Strait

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A strait is a narrow, navigable channel of water that connects two larger navigable bodies of water. It most commonly means a channel of water that is between two land masses, but it may also mean a navigable channel through a body of water that is not navigable, for example because it is too shallow, or because it contains an unnavigable reef or archipelago. The terms strait, channel, passage, sound and firth can be synonymous, but each is sometimes used with a slight difference of meaning. Many straits are economically important. Straits can lie on important shipping routes, and wars have been fought for control of these straits. Many artificial channels, called canals, have been constructed to connect two bodies of water over land.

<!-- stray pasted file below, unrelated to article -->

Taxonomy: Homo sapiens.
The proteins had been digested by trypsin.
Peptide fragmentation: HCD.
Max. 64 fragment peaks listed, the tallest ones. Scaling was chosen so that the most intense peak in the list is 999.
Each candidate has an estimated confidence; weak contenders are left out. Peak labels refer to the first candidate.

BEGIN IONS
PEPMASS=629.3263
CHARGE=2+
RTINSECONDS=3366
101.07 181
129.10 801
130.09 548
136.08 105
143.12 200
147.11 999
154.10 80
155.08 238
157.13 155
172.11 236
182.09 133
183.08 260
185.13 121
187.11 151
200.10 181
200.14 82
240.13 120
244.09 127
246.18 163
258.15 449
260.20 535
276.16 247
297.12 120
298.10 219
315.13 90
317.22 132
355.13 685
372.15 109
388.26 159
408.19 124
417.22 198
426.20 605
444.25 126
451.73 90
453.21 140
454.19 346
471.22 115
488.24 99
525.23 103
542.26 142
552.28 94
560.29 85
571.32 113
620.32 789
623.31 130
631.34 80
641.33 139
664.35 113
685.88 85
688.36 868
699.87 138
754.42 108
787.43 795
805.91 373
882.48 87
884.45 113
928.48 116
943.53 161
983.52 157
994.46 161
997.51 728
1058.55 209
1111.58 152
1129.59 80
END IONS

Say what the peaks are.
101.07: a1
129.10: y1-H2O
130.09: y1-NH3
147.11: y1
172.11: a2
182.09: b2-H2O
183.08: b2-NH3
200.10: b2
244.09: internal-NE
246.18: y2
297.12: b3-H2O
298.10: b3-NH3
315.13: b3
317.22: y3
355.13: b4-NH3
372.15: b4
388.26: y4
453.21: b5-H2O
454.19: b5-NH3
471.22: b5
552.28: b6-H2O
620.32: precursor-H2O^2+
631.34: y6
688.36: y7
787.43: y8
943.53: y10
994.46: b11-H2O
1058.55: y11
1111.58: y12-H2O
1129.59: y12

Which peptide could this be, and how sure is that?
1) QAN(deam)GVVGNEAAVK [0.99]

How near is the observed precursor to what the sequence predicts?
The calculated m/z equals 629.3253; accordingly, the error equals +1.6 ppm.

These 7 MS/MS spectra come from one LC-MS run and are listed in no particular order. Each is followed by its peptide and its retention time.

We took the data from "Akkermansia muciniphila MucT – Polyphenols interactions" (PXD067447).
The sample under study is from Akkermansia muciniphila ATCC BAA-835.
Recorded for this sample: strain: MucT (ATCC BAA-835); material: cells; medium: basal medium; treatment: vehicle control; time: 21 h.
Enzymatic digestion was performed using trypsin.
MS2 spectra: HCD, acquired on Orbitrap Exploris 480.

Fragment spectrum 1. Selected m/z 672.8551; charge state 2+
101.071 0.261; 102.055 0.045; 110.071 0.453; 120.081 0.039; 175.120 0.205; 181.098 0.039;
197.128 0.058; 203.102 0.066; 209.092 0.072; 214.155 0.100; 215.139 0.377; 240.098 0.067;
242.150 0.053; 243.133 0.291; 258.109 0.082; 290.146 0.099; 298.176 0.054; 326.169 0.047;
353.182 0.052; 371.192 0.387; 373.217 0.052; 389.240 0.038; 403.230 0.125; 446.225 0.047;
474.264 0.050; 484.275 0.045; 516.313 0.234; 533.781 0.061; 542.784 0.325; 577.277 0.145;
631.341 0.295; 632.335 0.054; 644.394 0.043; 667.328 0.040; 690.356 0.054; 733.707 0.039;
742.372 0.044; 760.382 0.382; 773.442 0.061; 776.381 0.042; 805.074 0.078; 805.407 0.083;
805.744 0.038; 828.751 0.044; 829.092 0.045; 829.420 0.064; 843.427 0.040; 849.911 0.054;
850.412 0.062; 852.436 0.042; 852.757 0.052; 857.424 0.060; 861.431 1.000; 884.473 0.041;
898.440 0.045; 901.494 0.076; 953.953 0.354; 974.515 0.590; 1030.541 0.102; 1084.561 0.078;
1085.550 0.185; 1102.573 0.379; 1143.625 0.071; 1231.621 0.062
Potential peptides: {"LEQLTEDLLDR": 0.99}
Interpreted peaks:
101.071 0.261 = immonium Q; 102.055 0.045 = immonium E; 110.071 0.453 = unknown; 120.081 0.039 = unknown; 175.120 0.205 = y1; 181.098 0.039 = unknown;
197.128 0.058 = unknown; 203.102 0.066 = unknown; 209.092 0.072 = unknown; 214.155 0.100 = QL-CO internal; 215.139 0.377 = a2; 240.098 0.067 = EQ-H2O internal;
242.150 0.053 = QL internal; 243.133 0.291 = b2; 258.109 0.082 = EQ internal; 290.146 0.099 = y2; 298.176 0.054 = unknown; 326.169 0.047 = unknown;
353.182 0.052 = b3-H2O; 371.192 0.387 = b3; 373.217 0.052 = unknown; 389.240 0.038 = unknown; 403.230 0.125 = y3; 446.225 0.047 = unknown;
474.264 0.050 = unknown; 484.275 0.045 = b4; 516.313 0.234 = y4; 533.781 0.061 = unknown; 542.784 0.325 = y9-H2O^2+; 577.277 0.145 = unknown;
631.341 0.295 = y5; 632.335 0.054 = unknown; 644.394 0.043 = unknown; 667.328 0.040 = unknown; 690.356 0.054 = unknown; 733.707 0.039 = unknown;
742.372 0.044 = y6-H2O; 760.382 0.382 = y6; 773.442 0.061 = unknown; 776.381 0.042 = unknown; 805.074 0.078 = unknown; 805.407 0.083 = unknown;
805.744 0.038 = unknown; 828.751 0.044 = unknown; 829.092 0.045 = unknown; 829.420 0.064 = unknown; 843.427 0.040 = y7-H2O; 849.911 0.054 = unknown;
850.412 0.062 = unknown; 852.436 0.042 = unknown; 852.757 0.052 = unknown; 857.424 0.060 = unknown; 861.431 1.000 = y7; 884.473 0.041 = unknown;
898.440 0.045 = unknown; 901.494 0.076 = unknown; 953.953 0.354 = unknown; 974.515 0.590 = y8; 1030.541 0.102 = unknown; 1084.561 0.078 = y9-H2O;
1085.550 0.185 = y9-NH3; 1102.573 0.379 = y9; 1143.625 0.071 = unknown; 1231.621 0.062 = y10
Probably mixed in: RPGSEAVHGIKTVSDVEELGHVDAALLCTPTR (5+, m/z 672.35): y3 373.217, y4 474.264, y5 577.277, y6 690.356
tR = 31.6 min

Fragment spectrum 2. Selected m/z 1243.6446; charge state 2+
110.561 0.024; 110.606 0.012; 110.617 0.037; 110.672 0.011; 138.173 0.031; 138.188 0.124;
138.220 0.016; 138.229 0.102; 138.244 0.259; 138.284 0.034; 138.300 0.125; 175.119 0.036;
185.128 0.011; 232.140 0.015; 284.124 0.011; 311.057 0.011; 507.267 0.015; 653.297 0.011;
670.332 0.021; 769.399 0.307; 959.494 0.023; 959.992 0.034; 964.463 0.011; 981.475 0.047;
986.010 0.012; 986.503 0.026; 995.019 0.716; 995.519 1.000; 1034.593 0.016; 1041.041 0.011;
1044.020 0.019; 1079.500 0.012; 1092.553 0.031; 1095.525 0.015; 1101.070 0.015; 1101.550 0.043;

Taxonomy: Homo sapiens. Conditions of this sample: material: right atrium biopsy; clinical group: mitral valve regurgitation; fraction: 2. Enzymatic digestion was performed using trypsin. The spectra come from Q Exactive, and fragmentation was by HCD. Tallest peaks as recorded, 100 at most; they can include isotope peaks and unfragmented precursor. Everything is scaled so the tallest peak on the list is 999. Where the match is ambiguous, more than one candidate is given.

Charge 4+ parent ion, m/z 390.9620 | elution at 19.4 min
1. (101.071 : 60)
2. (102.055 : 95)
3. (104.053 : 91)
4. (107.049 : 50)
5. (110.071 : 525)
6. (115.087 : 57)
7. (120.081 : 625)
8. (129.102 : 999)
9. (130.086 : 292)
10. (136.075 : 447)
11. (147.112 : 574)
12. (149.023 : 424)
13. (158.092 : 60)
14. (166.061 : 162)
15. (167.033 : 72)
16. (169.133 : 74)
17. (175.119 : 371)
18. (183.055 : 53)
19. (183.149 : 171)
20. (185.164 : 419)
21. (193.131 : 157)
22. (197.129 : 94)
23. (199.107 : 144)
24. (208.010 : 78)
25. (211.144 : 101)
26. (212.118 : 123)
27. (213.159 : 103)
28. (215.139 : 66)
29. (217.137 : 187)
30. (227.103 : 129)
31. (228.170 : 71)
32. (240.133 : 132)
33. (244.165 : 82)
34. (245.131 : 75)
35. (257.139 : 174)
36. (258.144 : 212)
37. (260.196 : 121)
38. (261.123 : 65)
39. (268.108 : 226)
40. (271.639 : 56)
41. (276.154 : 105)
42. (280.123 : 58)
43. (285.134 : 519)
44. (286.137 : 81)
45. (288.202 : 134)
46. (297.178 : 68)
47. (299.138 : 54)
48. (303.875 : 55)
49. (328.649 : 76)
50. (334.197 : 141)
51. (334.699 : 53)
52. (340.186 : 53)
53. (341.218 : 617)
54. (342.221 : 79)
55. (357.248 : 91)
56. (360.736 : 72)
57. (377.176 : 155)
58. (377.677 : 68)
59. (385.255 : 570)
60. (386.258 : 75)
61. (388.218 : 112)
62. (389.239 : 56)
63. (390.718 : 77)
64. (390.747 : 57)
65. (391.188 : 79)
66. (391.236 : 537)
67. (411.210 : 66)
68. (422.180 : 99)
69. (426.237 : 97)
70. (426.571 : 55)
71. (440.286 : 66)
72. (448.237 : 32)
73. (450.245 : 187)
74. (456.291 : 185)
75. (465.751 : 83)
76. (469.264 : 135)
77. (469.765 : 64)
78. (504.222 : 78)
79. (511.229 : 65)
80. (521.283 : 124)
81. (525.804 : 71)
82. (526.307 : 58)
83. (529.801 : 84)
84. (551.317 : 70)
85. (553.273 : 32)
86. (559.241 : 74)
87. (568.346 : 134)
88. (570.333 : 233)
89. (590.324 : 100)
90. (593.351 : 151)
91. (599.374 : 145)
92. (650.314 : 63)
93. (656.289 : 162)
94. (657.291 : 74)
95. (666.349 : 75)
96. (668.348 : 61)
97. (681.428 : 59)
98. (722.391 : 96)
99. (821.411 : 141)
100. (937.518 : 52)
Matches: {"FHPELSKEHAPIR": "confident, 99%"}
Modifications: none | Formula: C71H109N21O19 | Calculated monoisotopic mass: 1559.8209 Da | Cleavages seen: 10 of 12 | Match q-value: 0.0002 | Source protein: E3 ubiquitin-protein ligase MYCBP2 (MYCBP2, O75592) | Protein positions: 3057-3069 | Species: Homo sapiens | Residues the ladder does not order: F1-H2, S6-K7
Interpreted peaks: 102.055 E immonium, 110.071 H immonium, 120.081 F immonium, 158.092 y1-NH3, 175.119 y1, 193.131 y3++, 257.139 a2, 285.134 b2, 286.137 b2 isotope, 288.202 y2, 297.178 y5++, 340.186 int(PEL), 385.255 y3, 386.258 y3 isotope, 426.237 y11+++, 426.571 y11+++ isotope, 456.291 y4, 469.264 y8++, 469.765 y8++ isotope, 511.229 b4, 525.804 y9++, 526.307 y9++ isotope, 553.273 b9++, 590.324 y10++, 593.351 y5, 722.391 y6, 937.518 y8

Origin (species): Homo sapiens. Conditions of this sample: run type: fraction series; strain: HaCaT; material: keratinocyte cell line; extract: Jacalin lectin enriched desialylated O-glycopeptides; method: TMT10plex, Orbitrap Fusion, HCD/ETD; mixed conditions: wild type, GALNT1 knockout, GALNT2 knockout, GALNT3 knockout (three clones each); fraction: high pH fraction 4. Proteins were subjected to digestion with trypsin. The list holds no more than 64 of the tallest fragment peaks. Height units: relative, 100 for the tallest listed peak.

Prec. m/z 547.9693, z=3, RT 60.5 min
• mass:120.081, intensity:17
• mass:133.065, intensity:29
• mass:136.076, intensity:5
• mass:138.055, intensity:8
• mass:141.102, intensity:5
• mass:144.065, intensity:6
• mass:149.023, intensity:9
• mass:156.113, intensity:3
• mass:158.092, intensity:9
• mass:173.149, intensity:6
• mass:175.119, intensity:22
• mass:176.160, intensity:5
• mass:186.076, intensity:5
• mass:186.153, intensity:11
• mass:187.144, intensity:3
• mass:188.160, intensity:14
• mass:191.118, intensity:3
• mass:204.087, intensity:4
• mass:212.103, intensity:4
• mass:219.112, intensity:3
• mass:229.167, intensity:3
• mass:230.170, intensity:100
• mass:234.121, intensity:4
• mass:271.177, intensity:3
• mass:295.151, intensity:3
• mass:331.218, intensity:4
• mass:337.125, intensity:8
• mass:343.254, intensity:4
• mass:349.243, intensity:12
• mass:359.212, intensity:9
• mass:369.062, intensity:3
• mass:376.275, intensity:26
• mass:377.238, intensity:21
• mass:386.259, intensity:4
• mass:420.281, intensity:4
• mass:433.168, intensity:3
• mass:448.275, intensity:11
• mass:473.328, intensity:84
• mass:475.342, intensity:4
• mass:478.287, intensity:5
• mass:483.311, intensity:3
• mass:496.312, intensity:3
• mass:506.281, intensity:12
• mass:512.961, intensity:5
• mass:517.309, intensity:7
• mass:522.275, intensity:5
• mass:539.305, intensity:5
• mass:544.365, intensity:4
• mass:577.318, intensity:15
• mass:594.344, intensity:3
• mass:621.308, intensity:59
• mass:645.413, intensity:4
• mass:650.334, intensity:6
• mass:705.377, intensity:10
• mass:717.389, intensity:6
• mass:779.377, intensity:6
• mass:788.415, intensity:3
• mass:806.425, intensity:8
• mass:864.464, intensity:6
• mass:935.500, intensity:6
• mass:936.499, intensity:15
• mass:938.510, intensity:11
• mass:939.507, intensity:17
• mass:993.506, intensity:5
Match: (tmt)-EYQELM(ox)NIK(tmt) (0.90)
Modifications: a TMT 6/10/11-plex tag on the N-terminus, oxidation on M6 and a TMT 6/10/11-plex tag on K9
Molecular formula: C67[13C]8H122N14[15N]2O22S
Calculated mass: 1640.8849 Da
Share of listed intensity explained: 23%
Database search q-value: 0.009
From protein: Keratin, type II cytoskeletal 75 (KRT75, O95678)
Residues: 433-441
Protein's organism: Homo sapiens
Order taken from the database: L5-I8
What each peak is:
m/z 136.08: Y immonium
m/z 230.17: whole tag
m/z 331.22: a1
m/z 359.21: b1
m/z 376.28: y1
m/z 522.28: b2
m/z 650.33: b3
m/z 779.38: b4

Although rivers and canals often form a bridge between two large lakes or a lake and a sea, they are not usually referred to as straits. Straits are typically much larger, wider structures that do not have water running in a single direction, and normally connect two seas.

Well-known straits[change | change source]

Well-known straits in the world are:

Other pages[change | change source]